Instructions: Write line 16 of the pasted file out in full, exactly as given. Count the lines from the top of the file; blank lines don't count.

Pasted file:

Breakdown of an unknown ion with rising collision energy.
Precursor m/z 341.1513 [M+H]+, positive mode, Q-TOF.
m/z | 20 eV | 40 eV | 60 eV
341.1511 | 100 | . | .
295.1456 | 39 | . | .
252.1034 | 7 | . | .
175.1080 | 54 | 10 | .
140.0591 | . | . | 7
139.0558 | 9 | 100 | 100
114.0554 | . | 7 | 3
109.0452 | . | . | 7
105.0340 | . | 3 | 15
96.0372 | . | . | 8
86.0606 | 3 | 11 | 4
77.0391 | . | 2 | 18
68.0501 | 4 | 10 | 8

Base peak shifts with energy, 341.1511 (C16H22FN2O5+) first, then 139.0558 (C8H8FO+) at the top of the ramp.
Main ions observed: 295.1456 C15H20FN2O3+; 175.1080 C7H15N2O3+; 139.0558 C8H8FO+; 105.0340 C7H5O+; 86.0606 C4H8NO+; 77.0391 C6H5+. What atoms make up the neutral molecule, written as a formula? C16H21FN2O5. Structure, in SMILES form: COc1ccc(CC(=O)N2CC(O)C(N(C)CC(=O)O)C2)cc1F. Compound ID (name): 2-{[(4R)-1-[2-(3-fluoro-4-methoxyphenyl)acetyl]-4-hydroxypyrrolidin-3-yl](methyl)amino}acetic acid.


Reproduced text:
68.0501 | 4 | 10 | 8